NOTE: Erik Christensen, SFSC’s dean of Applied Sciences and Technologies, is spending four weeks at the Siemens Technik Akademie in Berlin, Germany, while he completes the Siemens Mechatronics Systems Certification Program for instructors who use Siemens mechatronics stations in their classrooms. He is sharing his experiences through weekly updates.

Week 4

Greetings from Berlin, Germany!

I have now completed three weeks of training at the Siemens Technik Akademie (STA) here in Berlin, Germany. This week, I started Level 2 training and no longer am the sole American here.  This new class is a mixture of electrical and mechanical engineers including five from the United States (two from Austin Peay University in Clarksville, Tenn., one from Motlow Community College in McMinnville, Tenn., one from Western Nevada College in Carson City, Nev., and me), two from South Eastern Regional College in Northern Ireland, two from King Abdulaziz University in Jeddah, Saudi Arabia, and two from Algonquin College in Ottawa, Ont., Canada.  The course content has shifted from active engagement teaching strategies to hands-on technical aspects of teaching mechatronics, and we spent several days this week learning how to teach Programmable Logic Circuit (PLC) programming and how to assess and optimize factory operations.

Erik Christensen with Werner von Siemens statue

Christensen with Werner von Siemens statue

This photo, taken outside the Technische Universität Berlin, is a statue honoring Werner von Siemens (1816 – 1892), who founded the electrical and telecommunications goliath Siemens in a Berlin courtyard in 1847. A German inventor and industrialist, Siemens’s name has been adopted as the SI unit of electrical conductance, the “siemens.”  The Siemens corporation currently employs over 348,000 worldwide in 140 countries, including 11,500 workers in Berlin.  Training is extremely important to this technology corporation which operates 30 different training sites throughout Germany alone.  Mechatronics training is currently centered here in Berlin but will expand to include Nuremburg next year.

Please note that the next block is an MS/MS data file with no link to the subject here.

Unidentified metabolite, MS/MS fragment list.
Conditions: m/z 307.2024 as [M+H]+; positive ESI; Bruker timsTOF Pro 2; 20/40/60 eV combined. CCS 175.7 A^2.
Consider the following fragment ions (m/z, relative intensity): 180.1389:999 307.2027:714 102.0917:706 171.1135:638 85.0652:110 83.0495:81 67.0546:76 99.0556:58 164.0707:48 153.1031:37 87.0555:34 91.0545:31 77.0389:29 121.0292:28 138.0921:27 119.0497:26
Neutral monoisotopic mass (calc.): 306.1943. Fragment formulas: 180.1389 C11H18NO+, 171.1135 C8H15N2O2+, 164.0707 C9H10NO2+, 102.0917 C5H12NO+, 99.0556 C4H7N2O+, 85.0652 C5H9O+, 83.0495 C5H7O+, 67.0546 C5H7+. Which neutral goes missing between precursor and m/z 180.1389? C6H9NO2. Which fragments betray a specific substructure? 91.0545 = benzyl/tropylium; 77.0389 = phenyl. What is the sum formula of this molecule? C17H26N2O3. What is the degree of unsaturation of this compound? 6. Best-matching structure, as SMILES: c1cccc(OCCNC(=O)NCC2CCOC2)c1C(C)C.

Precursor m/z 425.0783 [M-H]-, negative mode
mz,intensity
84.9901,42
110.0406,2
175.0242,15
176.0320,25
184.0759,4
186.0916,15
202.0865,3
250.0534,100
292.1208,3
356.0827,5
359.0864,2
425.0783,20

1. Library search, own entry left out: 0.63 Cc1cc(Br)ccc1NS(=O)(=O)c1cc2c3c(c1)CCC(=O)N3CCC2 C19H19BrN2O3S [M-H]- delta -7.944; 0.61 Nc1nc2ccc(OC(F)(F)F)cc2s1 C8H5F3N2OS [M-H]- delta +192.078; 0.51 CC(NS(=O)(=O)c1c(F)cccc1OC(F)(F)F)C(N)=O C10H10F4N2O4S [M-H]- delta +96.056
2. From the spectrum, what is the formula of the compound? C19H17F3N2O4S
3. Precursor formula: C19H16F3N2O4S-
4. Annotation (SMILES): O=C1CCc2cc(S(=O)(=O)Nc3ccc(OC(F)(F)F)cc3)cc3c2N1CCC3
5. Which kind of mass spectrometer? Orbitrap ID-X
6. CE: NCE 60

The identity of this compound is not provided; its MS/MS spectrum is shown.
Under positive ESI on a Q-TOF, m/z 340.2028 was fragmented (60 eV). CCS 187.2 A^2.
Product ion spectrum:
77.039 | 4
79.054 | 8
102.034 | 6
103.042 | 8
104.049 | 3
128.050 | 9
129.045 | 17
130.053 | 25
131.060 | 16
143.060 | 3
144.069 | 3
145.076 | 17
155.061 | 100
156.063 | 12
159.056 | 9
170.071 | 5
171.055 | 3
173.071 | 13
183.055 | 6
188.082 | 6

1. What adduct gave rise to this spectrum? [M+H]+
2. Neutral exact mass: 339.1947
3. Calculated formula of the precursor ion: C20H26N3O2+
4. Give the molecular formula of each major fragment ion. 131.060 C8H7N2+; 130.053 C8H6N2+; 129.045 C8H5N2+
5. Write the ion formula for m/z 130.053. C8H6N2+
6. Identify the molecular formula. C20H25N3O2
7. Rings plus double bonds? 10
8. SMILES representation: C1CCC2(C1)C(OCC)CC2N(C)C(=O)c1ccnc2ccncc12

It continues to be a privilege and joy to represent SFSC here in Berlin. I have one week remaining in the month-long training program.  I am making good connections with colleagues at other colleges and universities worldwide that I will be able to network with as we implement our new mechatronics program.  I am currently working on a project with two Canadians to develop a complete training plan for teaching robotics in a mechatronics program which could be useful, as we have purchased two industrial robots as part of our new mechatronics program equipment loadout.

Auf Wiedersehen für jetzt!

 

Week 3

Greetings from Berlin, Germany!

Erik Christensen with his instructor Burkhard Colditz

Christensen and Colditz

I have now completed my first two weeks of training at the Siemens Technik Akademie (STA) in Berlin, Germany and have graduated from the Siemens Mechatronics Systems Certification Program (SMSCP) Instructor Certification: Level 1 (Mechatronics System Operator.) The photo is of me with my principle instructor (we have four different instructors), Burkhard Colditz, taken while on a river cruise that we took to celebrate our successful completion of this part of the program. 

The next two weeks will be on Level 2 (Mechatronics System Technician) which will focus on teaching system modifications and programmable logic circuit (PLC) programming. The training continues to highlight the system approach to teaching, starting with applications to generate interest in learning more and helping students to understand “why” it is important to learn each topic. 

We then delve down to the specifics to understand the basics principles of how individual components work. We work on state-of-the-art industrial electro-pneumatic and hydraulic systems controlled with programmable logic circuits (PLCs.) Virtually, every session integrates group presentations – right in line with our emphasis of promoting soft skills for our students. 

It has continued to rain about four out of every five days since I arrived here two and half weeks ago. However, that has not diminished my ability to explore Berlin.  I have visited Germany a number of times in the past but never Berlin.  It really amazes me how international Berlin is, and that it is hard it is to find a real German restaurant.  It is far easier to find Italian, Greek, or even Japanese food than German!  The STA provides us a three-course lunch every day in its cafeteria, and the cuisine is strictly German and very good.  Being totally immersed with written and spoken German, I am quickly learning to understand many signs and billboards, even though I have never taken a formal course in German.  It continues to be a real privilege and joy to represent SFSC here. I am learning a lot that I will be able to bring back and infuse into our new mechatronics program.